There was a significant difference between the mean SNpc width measurement scores of the patients and controls (Z=-3.61 p<0.001). The width measurements of SNpc in PD patients were statistically lower. In volumetric examinations mean putamen volumes in PD patients were also significantly lower than the controls (Z=-1.97 p=0.049). In PD patients, the intensity of putamen was lower than globus pallidus (Z=-3.92 p<0.001).
All PD patients included in the study had bilateral presentations of PD at the time of MRI examination. Signs were predominant in the right extremities in 13 and in the left extremities in seven. When we compared the right and left basal ganglia intensity scores in the patients group, we found that the left SNpc intensity score was higher (564±123 vs 542±131, Z=-2.05 p=0.04), and, there was no difference between the intensity scores of other examined basal ganglia. There was also no difference between the right and left SNpc widths in the PD group. Mean left putaminal volumes seemed to be lower than right, but results didn't reach a significant level. When we compared the right and left intensity scores of the patients with controls, we found that left (553.7±107.4 vs 461.5±102.4 Z=-3.43 p<0,001) and right (531.6±103.7 vs 453.8±104.2 Z=-3.40 p<0,001) dentate nucleus intensity scores of patients were statistically higher. Although there was no difference between the right putamen volumes of these two groups, left putamen volume was significantly lower in the patient group (2.24±0.75 cm3 vs 2.82±0.6 cm3 Z=-2.48 p=0.012). Right (0.23±0,08 cm vs 0.33±0,05 cm Z=-3.58 p<0.001) and left (0.3±0.9 cm vs 0.3±0.5 cm Z=-3.7 p=0.01) SNpc witdth results of the patients were statistically lower than controls.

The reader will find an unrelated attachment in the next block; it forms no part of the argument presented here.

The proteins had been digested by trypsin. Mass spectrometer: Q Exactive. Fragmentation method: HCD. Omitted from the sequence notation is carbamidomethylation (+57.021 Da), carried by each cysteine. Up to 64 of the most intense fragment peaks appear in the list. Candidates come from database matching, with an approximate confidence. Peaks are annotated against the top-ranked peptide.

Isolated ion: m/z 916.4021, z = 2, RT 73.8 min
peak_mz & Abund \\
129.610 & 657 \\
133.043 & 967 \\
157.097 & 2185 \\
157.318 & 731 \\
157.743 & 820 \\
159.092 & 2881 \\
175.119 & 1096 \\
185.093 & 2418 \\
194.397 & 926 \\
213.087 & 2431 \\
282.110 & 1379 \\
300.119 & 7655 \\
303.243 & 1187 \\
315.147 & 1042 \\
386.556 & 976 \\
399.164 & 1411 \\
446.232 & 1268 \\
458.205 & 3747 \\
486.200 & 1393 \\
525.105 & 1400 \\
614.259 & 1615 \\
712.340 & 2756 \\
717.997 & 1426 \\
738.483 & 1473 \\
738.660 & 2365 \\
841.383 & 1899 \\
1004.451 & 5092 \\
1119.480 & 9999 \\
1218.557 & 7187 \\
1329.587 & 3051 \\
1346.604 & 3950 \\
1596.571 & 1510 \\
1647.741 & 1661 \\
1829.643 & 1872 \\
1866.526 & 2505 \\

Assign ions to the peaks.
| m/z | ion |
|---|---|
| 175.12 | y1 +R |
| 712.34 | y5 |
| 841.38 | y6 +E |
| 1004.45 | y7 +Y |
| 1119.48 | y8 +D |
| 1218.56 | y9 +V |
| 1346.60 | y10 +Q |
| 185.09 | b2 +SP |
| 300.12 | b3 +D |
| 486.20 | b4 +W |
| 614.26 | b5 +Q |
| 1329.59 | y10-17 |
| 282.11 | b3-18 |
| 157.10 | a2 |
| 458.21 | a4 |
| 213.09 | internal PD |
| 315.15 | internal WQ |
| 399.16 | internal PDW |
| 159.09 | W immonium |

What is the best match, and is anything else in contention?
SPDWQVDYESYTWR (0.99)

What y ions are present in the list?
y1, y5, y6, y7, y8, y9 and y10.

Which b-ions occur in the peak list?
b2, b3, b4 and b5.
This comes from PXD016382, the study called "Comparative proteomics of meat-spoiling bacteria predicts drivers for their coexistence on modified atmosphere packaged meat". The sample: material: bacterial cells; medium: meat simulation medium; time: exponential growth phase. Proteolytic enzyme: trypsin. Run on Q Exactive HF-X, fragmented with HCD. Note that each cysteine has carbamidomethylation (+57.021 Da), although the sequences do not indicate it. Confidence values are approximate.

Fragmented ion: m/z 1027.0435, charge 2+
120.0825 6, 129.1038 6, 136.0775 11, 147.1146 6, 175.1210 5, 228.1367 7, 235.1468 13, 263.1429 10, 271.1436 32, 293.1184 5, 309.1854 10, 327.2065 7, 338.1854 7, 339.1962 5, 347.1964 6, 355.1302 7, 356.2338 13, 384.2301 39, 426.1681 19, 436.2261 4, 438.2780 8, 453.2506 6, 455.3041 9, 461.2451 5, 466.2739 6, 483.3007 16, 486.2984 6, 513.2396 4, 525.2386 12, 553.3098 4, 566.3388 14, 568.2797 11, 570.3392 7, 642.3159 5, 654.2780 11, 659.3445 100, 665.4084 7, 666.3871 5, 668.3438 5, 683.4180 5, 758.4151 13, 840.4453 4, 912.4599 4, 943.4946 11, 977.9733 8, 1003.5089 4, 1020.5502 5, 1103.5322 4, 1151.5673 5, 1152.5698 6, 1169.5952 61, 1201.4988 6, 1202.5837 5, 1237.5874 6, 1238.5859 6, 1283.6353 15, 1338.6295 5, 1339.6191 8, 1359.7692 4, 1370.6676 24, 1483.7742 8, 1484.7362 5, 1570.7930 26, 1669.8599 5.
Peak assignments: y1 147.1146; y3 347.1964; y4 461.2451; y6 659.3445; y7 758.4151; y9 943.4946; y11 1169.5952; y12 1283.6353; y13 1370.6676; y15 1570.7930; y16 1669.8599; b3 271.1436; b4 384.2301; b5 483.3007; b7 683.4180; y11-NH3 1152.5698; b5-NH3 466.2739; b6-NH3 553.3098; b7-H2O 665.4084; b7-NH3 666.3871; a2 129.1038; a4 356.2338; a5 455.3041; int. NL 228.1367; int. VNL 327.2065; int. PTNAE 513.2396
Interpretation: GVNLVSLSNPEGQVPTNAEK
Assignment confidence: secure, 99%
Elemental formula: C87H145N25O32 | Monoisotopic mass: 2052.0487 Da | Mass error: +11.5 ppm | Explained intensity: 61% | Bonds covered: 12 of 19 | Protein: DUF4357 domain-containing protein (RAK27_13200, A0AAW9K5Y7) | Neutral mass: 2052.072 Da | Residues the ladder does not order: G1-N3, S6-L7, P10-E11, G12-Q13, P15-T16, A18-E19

Mean SNpc intensity scores did not correlate with mean SNpc width and mean putamen volume scores. No correlation was found between mean SNpc width and mean putamen volume.
No correlation could be found between mean SNpc width and clinical scores in PD patients. There was a correlation between mean intensity score of SNpc and total UPDRS scores (r=0.625 p= 0.003) and rigidity scores (r=0.503 p=0.024). Decrease in intensity was correlated with the increase in clinical scores. There was no correlation between mean intensity score of SNpc and other clinical scores. The mean intensity scores of the globus pallidus, nucleus ruber, putamen, pars reticulata and the caudate nucleus did not correlate with the clinical scores of PD patients. There was also no correlation between mean putamen volume scores and clinical scores.
We report a brain MRI study of idiopathic Parkinson's disease, in which SNpc width, putamen volume, and T2 intensities of multiple basal ganglia structures were compared in 20 PD patients and 16 healthy controls. Within the patient sample, correlations of MR endpoints were also sought with clinical UPDRS scores. We found that SNpc and cerebellar dentate nuclear T2-intensities, as well as SNpc width and putaminal volumes, were significantly lower in PD patients than in controls. In PD patients, SNpc T2-intensity had a significant negative correlation with UPDRS and rigidity score. Right and left SNpc width results were significantly lower in patients. Our findings suggest that the neuron groups in the SNpc were selectively affected in PD. This selectively affected region may be seen with MRI by showing the intensity change. The intensity changes are correlated with the clinical scores of patients.
There are still controversial opinions about the above-discussed issues in the literature., The moleculer pathophysiological changes in PD patients' brain (the role of Fe and the pathophysiological changes in SNpc) are under debate. We believe that we need to discuss the previously reported, same and opposite opinions related to our findings. In SNpc, hyperintense signals in the T2-weighted series should appear on MRI because of the relatively low iron concentration., Previous studies reported that the mean width of the SNpc in PD patients was found lower than in the controls., Although the hyperintense band between the pars reticulata and the nucleus ruber on the axial MRI of midbrain is widely used to measure the width of the SNpc, it is not universally recognized that this band on MRI necessarily corresponds precisely to the anatomic SNpc. In a recent study on parkinsonian substantia nigra using proton density-weighted spin-echo (SE) and fast short inversion-recovery (STIR) MR findings, the authors concluded that as substantia nigra is located mainly beneath the red nucleus, its location cannot be determined on the basis of T2-weighted imaging results but rather on the basis of proton density-weighted SE or fast STIR.